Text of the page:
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Facebook’s new recommender on the edge

3 minute read


This is a writeup on the feasibility of using TBSM for edge applications.

TBSM has three portions: first, a DLRM generates an input vector for each action in a time series. Second, every output of each DLRM in time series is basically used as an “embedding” for a second DLRM like model. While there are differences between the top and bottom section (especially with regards to normalization), both exclusively use dot products between “embeddings” and MLPs for computation.

This model is highly usable for edge applications when applied to models with relatively few data points per example, such as the Taobao dataset.

A few shot learning future? Computation costs of different approaches to NLP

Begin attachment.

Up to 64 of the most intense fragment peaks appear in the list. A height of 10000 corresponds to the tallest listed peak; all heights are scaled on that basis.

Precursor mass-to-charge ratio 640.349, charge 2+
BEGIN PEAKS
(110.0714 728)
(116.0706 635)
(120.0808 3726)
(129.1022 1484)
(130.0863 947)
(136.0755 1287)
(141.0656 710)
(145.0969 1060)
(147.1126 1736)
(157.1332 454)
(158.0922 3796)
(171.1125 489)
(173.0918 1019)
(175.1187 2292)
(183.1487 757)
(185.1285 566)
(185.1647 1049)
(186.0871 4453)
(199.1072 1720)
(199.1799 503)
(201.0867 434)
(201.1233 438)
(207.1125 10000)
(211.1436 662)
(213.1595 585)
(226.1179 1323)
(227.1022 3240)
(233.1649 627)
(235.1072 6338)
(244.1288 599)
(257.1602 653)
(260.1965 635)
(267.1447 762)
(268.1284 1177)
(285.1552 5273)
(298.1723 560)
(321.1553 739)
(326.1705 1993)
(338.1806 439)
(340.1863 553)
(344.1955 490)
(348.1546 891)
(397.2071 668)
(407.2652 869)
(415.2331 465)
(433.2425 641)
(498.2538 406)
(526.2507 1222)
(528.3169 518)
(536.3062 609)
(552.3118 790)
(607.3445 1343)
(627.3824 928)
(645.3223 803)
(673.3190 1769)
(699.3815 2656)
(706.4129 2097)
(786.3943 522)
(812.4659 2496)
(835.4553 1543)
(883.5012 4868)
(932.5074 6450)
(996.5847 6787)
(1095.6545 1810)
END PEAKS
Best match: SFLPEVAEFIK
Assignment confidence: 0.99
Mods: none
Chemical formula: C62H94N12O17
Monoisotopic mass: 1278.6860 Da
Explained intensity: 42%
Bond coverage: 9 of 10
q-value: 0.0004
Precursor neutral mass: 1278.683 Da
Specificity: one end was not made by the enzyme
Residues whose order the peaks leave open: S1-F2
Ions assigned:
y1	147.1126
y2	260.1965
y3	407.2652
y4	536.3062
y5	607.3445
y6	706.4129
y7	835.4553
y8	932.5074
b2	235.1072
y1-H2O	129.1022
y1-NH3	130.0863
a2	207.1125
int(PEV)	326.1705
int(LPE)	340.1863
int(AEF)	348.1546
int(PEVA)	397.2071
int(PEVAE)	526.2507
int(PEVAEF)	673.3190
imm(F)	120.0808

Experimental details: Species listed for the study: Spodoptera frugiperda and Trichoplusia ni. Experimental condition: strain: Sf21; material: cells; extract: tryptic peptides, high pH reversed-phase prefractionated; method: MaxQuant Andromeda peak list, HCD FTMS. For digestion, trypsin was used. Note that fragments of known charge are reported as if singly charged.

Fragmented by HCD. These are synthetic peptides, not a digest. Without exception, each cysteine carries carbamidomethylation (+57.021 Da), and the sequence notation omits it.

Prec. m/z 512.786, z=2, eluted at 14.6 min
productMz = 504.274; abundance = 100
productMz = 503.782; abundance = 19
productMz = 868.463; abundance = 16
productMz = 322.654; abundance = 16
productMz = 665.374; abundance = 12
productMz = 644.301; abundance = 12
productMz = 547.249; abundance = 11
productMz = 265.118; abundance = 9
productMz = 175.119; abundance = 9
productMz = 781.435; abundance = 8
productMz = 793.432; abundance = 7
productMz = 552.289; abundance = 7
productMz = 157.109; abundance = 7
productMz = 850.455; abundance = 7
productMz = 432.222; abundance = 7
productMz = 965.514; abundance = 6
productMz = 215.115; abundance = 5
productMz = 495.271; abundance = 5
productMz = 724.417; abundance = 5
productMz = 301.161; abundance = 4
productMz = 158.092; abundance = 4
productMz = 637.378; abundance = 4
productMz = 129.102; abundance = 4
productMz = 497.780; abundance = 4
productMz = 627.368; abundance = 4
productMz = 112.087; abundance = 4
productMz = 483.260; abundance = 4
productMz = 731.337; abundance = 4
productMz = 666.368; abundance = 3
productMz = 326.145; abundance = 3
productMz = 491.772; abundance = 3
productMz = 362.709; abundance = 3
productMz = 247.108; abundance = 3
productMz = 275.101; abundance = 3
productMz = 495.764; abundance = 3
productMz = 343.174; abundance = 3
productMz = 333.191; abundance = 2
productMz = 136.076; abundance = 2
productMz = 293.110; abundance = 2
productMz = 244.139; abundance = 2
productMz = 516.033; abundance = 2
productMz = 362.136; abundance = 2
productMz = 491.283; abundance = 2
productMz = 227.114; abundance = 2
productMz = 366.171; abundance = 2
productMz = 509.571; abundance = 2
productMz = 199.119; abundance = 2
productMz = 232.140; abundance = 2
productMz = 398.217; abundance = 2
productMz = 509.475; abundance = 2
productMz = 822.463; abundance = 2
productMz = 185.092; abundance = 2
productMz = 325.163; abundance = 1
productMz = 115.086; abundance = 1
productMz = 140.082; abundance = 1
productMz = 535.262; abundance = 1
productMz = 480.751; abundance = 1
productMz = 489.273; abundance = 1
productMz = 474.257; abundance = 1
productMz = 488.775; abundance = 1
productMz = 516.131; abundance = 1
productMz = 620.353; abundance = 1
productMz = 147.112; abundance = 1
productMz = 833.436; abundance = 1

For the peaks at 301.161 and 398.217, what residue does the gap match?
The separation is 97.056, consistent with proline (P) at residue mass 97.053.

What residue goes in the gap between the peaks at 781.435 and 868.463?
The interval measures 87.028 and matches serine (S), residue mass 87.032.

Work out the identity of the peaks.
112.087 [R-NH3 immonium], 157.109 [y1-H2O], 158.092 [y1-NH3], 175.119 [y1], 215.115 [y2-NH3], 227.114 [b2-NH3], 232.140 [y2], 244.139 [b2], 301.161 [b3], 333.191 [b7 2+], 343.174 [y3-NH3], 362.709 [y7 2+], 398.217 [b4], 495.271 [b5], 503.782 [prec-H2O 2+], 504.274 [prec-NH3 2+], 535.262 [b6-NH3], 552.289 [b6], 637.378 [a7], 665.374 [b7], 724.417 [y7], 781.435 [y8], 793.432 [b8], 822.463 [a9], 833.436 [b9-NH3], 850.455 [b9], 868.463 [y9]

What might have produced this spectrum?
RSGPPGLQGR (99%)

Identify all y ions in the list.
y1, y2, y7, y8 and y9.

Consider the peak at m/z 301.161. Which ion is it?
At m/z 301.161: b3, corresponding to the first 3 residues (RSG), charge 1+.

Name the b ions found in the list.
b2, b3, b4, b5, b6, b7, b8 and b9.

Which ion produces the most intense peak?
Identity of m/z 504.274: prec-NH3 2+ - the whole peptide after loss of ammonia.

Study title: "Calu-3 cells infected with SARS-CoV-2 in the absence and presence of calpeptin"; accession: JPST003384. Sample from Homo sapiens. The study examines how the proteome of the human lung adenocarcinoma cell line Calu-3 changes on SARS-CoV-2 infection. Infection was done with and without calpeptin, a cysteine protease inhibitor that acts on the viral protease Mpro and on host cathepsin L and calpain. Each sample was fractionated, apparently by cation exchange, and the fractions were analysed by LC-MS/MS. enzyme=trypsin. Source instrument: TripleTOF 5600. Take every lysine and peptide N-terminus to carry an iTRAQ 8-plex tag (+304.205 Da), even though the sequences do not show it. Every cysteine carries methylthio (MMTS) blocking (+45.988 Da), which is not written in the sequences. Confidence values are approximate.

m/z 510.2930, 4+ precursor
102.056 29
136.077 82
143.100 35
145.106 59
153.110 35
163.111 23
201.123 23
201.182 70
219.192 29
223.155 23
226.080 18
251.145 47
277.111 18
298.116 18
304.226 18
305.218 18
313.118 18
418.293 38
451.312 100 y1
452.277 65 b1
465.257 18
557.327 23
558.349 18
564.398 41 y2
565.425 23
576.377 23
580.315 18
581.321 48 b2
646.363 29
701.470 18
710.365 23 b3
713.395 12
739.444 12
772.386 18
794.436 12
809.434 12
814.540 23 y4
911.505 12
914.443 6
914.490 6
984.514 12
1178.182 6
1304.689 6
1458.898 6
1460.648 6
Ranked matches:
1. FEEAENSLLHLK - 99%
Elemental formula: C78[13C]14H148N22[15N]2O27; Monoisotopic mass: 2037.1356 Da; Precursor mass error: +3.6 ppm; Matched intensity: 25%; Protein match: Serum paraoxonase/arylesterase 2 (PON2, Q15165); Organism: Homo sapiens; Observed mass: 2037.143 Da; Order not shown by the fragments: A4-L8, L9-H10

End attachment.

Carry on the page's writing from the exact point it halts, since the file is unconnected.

9 minute read


Like most things in machine learning, trends in NLP move fast. Transformers are not even three years old yet, and are already ubiquitous. With them came a paradigm shift in how models were trained. Instead of training models to do tasks from scratch, common practice is now to start from an expensive pretrained model on the internet. That model is trained on a self-supervised language modeling task to learn the language. This “Pretrain-finetune” pipeline allows for larger models to perform exceptionally on small datasets where they would normally overfit.

In May (or last century in pandemic-ML research time), GPT 3 drew headlines for its ability to generate text. Less talked was the paradigm shift advocated for in the paper: a move to few-shot learning. I want to examine the workload implications of this change.